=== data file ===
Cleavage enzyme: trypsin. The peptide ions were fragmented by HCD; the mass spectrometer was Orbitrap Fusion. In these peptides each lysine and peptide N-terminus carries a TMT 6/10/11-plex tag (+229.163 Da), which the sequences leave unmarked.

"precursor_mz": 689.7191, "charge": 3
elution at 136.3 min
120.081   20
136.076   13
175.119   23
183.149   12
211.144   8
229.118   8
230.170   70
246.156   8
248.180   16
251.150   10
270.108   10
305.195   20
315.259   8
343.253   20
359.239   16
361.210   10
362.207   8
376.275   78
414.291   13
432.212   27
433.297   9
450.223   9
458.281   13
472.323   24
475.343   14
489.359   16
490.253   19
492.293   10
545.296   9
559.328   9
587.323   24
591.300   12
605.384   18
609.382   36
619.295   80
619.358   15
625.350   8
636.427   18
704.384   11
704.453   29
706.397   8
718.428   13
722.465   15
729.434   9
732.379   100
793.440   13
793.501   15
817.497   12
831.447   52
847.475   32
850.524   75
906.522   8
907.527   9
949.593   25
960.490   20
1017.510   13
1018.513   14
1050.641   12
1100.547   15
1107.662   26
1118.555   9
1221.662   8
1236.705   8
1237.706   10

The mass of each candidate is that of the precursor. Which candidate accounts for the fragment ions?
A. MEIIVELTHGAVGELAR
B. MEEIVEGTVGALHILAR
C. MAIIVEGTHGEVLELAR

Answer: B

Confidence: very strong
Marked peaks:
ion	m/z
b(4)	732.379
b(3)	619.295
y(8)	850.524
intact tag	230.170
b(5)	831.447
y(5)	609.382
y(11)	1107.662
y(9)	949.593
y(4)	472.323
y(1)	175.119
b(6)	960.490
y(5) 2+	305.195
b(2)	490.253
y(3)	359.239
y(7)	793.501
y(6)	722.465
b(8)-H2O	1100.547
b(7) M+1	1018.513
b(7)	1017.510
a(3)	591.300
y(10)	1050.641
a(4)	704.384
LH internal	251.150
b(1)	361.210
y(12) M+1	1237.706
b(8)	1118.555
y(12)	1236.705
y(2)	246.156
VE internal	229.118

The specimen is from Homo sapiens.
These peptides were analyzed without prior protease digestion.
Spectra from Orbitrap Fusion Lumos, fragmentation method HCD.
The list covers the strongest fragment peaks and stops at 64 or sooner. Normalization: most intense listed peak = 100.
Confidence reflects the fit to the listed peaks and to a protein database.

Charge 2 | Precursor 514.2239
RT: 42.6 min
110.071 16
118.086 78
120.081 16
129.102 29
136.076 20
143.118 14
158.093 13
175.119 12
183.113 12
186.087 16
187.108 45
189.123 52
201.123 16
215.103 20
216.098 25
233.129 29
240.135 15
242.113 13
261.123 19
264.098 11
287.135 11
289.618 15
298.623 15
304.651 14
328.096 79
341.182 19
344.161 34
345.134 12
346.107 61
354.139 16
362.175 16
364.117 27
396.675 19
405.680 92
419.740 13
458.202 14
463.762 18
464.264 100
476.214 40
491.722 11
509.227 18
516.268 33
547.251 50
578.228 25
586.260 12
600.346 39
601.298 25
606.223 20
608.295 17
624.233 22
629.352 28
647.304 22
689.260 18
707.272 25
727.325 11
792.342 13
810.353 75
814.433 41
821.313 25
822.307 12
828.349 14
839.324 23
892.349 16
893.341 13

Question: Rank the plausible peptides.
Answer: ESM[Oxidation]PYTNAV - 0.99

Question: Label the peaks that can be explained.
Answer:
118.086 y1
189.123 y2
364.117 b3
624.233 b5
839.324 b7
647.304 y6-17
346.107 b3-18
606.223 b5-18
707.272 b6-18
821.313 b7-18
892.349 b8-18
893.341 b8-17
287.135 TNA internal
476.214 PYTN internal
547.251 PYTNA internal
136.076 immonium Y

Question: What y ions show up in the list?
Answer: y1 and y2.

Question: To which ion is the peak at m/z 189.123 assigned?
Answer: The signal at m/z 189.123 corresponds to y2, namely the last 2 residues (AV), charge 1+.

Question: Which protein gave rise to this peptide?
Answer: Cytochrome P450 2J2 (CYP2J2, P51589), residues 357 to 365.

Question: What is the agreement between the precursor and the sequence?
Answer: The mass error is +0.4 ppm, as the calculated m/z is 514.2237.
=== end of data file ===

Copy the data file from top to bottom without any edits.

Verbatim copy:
Cleavage enzyme: trypsin. The peptide ions were fragmented by HCD; the mass spectrometer was Orbitrap Fusion. In these peptides each lysine and peptide N-terminus carries a TMT 6/10/11-plex tag (+229.163 Da), which the sequences leave unmarked.

"precursor_mz": 689.7191, "charge": 3
elution at 136.3 min
120.081   20
136.076   13
175.119   23
183.149   12
211.144   8
229.118   8
230.170   70
246.156   8
248.180   16
251.150   10
270.108   10
305.195   20
315.259   8
343.253   20
359.239   16
361.210   10
362.207   8
376.275   78
414.291   13
432.212   27
433.297   9
450.223   9
458.281   13
472.323   24
475.343   14
489.359   16
490.253   19
492.293   10
545.296   9
559.328   9
587.323   24
591.300   12
605.384   18
609.382   36
619.295   80
619.358   15
625.350   8
636.427   18
704.384   11
704.453   29
706.397   8
718.428   13
722.465   15
729.434   9
732.379   100
793.440   13
793.501   15
817.497   12
831.447   52
847.475   32
850.524   75
906.522   8
907.527   9
949.593   25
960.490   20
1017.510   13
1018.513   14
1050.641   12
1100.547   15
1107.662   26
1118.555   9
1221.662   8
1236.705   8
1237.706   10

The mass of each candidate is that of the precursor. Which candidate accounts for the fragment ions?
A. MEIIVELTHGAVGELAR
B. MEEIVEGTVGALHILAR
C. MAIIVEGTHGEVLELAR

Answer: B

Confidence: very strong
Marked peaks:
ion	m/z
b(4)	732.379
b(3)	619.295
y(8)	850.524
intact tag	230.170
b(5)	831.447
y(5)	609.382
y(11)	1107.662
y(9)	949.593
y(4)	472.323
y(1)	175.119
b(6)	960.490
y(5) 2+	305.195
b(2)	490.253
y(3)	359.239
y(7)	793.501
y(6)	722.465
b(8)-H2O	1100.547
b(7) M+1	1018.513
b(7)	1017.510
a(3)	591.300
y(10)	1050.641
a(4)	704.384
LH internal	251.150
b(1)	361.210
y(12) M+1	1237.706
b(8)	1118.555
y(12)	1236.705
y(2)	246.156
VE internal	229.118

The specimen is from Homo sapiens.
These peptides were analyzed without prior protease digestion.
Spectra from Orbitrap Fusion Lumos, fragmentation method HCD.
The list covers the strongest fragment peaks and stops at 64 or sooner. Normalization: most intense listed peak = 100.
Confidence reflects the fit to the listed peaks and to a protein database.

Charge 2 | Precursor 514.2239
RT: 42.6 min
110.071 16
118.086 78
120.081 16
129.102 29
136.076 20
143.118 14
158.093 13
175.119 12
183.113 12
186.087 16
187.108 45
189.123 52
201.123 16
215.103 20
216.098 25
233.129 29
240.135 15
242.113 13
261.123 19
264.098 11
287.135 11
289.618 15
298.623 15
304.651 14
328.096 79
341.182 19
344.161 34
345.134 12
346.107 61
354.139 16
362.175 16
364.117 27
396.675 19
405.680 92
419.740 13
458.202 14
463.762 18
464.264 100
476.214 40
491.722 11
509.227 18
516.268 33
547.251 50
578.228 25
586.260 12
600.346 39
601.298 25
606.223 20
608.295 17
624.233 22
629.352 28
647.304 22
689.260 18
707.272 25
727.325 11
792.342 13
810.353 75
814.433 41
821.313 25
822.307 12
828.349 14
839.324 23
892.349 16
893.341 13

Question: Rank the plausible peptides.
Answer: ESM[Oxidation]PYTNAV - 0.99

Question: Label the peaks that can be explained.
Answer:
118.086 y1
189.123 y2
364.117 b3
624.233 b5
839.324 b7
647.304 y6-17
346.107 b3-18
606.223 b5-18
707.272 b6-18
821.313 b7-18
892.349 b8-18
893.341 b8-17
287.135 TNA internal
476.214 PYTN internal
547.251 PYTNA internal
136.076 immonium Y

Question: What y ions show up in the list?
Answer: y1 and y2.

Question: To which ion is the peak at m/z 189.123 assigned?
Answer: The signal at m/z 189.123 corresponds to y2, namely the last 2 residues (AV), charge 1+.

Question: Which protein gave rise to this peptide?
Answer: Cytochrome P450 2J2 (CYP2J2, P51589), residues 357 to 365.

Question: What is the agreement between the precursor and the sequence?
Answer: The mass error is +0.4 ppm, as the calculated m/z is 514.2237.